Remember Piss Christ? That's the federally funded work of art showing a crucifix in a jar of urine. Boy, how those Christians went nuts! All those buildings that got burned down, people that got murdered, that was mayhem. What...that didn't happen? And yet the NYT still editorialized against people who would rather not have their tax dollars directed towards a mocking of their values? Yes.

Remember that portrait of Mary (the mother of Jesus) covered in feces? Remember the riots, fires and murders? What!? Not even one murder? What about the NYT, what did they say? "Gratuitous assaults on religious symbols"-- "sounds juvenile." No, that's what they said about the cartoons (really). The cartoons were gratuitous. Covering a (peaceful) symbol of a religion in shit--this is the response: "cultural experimentation and transgression are not threats to civility but part of the texture and meaning of daily life."

Actually, they're right--the only true threat to civility is violence. The greatest threat to a democratic civilization is when speech is restricted in the face of fear of reprisal. The NYT, in their weak and anemic defense, have cast their lot with their own opponents, the agents of their own destruction. This is a big deal...it would be nice if the paper of record would notice.

Tuesday, February 14, 2006

Pop Quiz!


Which of the following best describes the above picture?

(a) Radical left-wing college students (mostly unemployed, unhygenic, and easily manipulated young men) demonstrating - at some IMF/World Bank meeting or something - against the secular capitalist culture of the West, especially that of the United States

OR

(b) Radical fundamentalist Muslims (mostly unemployed, unhygenic, and easily manipulated young men) demonstrating against the secular capitalist culture of the West, especially that of the United States

OR

(c) Both of the above

Tuesday, February 07, 2006

Odds and ends

Scientific experiments usually test a very narrow set of conditions. Dietary studies are often the most narrow because they can't vary too much with the sample sizes they are dealing with. Hence, I get very frustrated with the reports about dietary studies such as this one which claims that low-fat diets have absolutely no effect on breast cancer, colon cancer or heart disease. What the study actually shows is that this particular form of low-fat diet had no effect on the rates of those diseases in a statistically significant way during the 8-year period they looked in. Now, you think scientists would be somewhat cautious about how to interpret that result, instead we get people like Julie Hirsch from Rockefeller saying "These studies are revolutionary" or Dr. Michael Thun calling them "the Rolls-Royce of studies." Asses.

First of all, cancer takes a bit of time to develop. I think they teach this in high school now, which maybe our Dr.'s didn't attend, but a cancer cell accumulates several "hits" over time which leads to it becoming malignant. Because you changed the environment of the cancer cell for 8 years, a pretty short period of time, you can't really make many claims about how a diet taken on over a lifetime affects health outcomes. You can only say that changing your diet for 8 years when you are 50 isn't going to do much and I think we all could've guessed that anyway without all this hubaloo. It is true that doing a study over a lifetime would be impossible and would involve children. We do have large correlational, population studies, which have the problem that they are merely correlational, but they do suggest that there are powerful effects of diet. Certainly, given the breadth of correlational studies that show dietary effects, even with their weaknesses it should give one pause when deciding to throw them out because of a very narrow eight-year study. I'm not impressed, but the NYT has run a few stories recently of this sensationalistic nature that diet is not important after all. It's poor journalism and poor science. I hope these doctors were quoted out of context.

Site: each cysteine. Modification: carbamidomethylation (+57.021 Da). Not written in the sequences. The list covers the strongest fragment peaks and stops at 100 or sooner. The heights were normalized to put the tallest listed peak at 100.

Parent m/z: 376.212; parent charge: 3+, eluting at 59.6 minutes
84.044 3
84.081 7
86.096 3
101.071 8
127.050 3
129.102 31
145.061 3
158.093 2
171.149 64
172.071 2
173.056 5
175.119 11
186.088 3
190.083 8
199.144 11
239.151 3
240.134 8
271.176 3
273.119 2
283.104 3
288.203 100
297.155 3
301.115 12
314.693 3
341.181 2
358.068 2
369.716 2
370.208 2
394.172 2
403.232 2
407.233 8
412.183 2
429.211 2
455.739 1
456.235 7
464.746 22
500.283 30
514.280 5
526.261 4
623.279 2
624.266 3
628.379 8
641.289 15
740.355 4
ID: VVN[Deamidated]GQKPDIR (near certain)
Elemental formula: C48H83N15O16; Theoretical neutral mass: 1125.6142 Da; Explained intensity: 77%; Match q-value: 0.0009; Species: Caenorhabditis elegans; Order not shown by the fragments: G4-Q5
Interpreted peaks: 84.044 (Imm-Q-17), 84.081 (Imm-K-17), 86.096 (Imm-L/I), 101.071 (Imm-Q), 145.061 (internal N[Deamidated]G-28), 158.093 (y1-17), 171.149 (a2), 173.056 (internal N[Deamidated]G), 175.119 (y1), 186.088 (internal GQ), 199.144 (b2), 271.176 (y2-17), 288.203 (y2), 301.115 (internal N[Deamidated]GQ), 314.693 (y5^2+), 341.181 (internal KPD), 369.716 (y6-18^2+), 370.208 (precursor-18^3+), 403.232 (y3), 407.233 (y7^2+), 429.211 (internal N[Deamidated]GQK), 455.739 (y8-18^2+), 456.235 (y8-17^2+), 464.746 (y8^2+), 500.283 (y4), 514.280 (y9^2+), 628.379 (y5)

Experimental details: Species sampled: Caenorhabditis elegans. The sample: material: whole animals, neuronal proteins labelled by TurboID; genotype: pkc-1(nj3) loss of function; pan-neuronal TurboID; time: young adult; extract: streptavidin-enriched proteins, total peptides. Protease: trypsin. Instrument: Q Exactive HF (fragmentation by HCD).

On a quick note, a pat on the back should go to Wal-Mart Watch and Wake-Up Walmart and the United Auto Workers union. Today we see the fruits of their tireless labors: Wal-Mart has opened up more stores in January than in any month in its history and plans another 1500 (get that FIFTEEN HUNDRED) some of which will be urban, multi-story and more "fashionable." Boy that Wal-mart movie and all the protests: have they worked or what! Wal-mart's back is up against the wall now!

Meanwhile, largely non-union Toyota is expected to report its most profitable year ever, while GM lost more money than most other countries GDP. You'd think eventually people would catch on to this efficiency/capitalism/everyone in a company benefits thing, but I guess it takes time....

Monday, January 30, 2006

Posner and Paul

I'm not suggesting that Judge Richard Posner, one of Alan's idols, is reading the blog, but he does seem to be in agreement with my latest post on the Palestinian elections. He also makes the point, which the news stories leave out, that the popularity of Hamas has as much to do with their humanitarian efforts as any resistance to Israel. Sure, the images on TV are always people rioting in the streets or cheering some suicide bomber, but the day-to-day living in the occupied territories is no cake walk and for many people the only source of food or medicine is Hamas. Again, if you've read this blog, you know I'm a big supporter of Israel and am not offering any support for Hamas's terrorist activities, but to Joe Palestinian going to the voting booth, the issues that matter most to you are going to be ones of competency and services. Everyone talks about the "surprise" of the election, but if you've ever talked to someone from the region about the role Hamas plays, it wasn't such a shock. They are a lot of unknowns at this point, but I think plenty of room for hope. From the Posner piece: